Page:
cat_reviews

The Distance Between Then and Now

October 24th, 2012

Cat Power – Hammerstein Ballroom – October 23, 2012


As Chan Marshall, the singer known as Cat Power, performed the title song from her new record, Sun, at the start of her show at the Hammerstein Ballroom last night, a fiery, blazing orb slowly grew on the huge video screen behind the band, the celestial body becoming larger and more imposing as the song built. This intense imagery was perhaps emblematic of the evening of music to come, songs that burned slowly and powerfully with Marshall’s deeply felt delivery.

Cat Power’s new record is a departure from the folk- and blues-leaning songs that defined her last few albums, and it incorporates some subtle electronic elements into danceable songs about matters both cosmic and personal. Having also supplanted her trademark long brown locks for a short bleached-blonde coiffure of late, Power, perhaps, appears to be emphasizing the distance between then and now. Indeed, it is unlikely that multicolored strobe lights would have seemed an appropriate accompaniment to any Cat Power songs prior to this tour—but they fit right in on “Manhattan,” “Silent Machine” and “Ruin.” Alongside her new material, Power also offered reworked versions of some older songs including “The Greatest” and “I Don’t Blame You,” in both cases, lingering over a slowed-down opening before powerfully building to a climax with added force thanks to the band’s two drummers.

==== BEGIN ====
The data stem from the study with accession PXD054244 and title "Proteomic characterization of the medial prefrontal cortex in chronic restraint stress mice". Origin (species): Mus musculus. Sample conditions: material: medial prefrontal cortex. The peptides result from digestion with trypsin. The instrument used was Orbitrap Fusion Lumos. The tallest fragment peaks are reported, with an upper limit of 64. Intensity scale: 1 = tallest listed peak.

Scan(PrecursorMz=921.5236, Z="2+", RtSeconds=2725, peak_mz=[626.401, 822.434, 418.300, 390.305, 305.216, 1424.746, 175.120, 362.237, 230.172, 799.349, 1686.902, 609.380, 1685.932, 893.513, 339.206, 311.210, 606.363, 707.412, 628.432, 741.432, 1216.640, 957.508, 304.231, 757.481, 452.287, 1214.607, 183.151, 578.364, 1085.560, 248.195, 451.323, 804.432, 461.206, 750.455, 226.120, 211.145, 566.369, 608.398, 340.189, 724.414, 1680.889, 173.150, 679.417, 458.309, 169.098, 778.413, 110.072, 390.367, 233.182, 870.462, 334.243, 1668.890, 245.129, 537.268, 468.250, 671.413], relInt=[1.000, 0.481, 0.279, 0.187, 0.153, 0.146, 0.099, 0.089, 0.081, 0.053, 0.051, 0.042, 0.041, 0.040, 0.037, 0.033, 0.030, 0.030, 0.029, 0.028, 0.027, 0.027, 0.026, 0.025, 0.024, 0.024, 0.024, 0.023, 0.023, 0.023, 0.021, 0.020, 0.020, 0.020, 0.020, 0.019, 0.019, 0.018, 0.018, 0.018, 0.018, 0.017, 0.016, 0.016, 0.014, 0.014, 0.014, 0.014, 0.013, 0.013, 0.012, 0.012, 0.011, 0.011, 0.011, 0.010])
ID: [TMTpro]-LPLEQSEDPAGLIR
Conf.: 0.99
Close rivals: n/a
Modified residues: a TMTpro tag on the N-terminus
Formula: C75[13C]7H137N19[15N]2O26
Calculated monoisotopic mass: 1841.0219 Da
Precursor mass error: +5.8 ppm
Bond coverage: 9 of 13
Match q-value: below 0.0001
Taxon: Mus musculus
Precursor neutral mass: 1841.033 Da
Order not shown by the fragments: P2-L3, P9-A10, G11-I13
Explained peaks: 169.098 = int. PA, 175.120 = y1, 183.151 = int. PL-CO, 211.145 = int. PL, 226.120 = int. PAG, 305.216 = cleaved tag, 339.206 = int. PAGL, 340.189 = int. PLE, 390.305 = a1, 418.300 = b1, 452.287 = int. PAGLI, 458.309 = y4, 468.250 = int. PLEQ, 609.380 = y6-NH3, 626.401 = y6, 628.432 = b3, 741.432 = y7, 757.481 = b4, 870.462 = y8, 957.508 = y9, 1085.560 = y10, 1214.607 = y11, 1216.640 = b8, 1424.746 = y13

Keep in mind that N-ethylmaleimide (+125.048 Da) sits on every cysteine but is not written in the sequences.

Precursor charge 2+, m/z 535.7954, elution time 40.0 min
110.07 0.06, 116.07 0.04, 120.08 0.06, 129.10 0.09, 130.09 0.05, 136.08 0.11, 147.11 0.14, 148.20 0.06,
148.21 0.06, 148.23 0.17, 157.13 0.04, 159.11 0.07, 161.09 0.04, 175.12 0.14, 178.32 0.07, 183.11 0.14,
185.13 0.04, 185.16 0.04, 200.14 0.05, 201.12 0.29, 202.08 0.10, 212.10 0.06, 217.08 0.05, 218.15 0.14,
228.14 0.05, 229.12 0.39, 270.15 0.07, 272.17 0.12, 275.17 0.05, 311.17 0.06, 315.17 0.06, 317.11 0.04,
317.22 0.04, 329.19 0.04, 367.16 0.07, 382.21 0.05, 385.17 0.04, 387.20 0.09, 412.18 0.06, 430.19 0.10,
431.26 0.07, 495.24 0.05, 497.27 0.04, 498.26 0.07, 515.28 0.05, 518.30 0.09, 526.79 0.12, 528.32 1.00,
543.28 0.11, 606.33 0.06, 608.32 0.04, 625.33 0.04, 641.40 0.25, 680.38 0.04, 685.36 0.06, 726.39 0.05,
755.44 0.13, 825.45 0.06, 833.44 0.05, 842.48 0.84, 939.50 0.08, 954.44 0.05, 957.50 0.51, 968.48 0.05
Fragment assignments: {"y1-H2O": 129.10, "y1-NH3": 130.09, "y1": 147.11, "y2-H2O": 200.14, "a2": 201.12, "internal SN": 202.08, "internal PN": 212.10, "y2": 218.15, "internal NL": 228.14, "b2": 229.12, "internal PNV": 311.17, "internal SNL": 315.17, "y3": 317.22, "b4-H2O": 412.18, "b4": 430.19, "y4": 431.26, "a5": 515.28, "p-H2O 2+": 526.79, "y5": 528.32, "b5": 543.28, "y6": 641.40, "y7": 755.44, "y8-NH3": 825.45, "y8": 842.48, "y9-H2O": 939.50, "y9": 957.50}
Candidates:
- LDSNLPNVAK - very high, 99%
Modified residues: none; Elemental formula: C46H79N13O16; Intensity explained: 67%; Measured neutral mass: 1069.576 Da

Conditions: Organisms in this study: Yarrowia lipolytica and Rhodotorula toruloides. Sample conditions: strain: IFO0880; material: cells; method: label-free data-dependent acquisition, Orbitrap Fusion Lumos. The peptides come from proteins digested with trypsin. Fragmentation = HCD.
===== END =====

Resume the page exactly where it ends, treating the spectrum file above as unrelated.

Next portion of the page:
During the closing song, Marshall’s cover of “Ramblin’ Man” (done as “Ramblin’ Woman”), several bouquets of flowers were laid by her feet onstage. As she sang, Power slowly and deliberately tossed flower after flower out into the audience, taking moments to make eye contact and connect with those in the crowd. And although her performance may have been largely concentrated inward, she seemed to relish these moments tossing flowers out into the sea of people, even staying onstage to do so after she and the band took their final bow. It was a playful, perhaps cathartic way to decompress from the intensity of the night’s performance. —Alena Kastin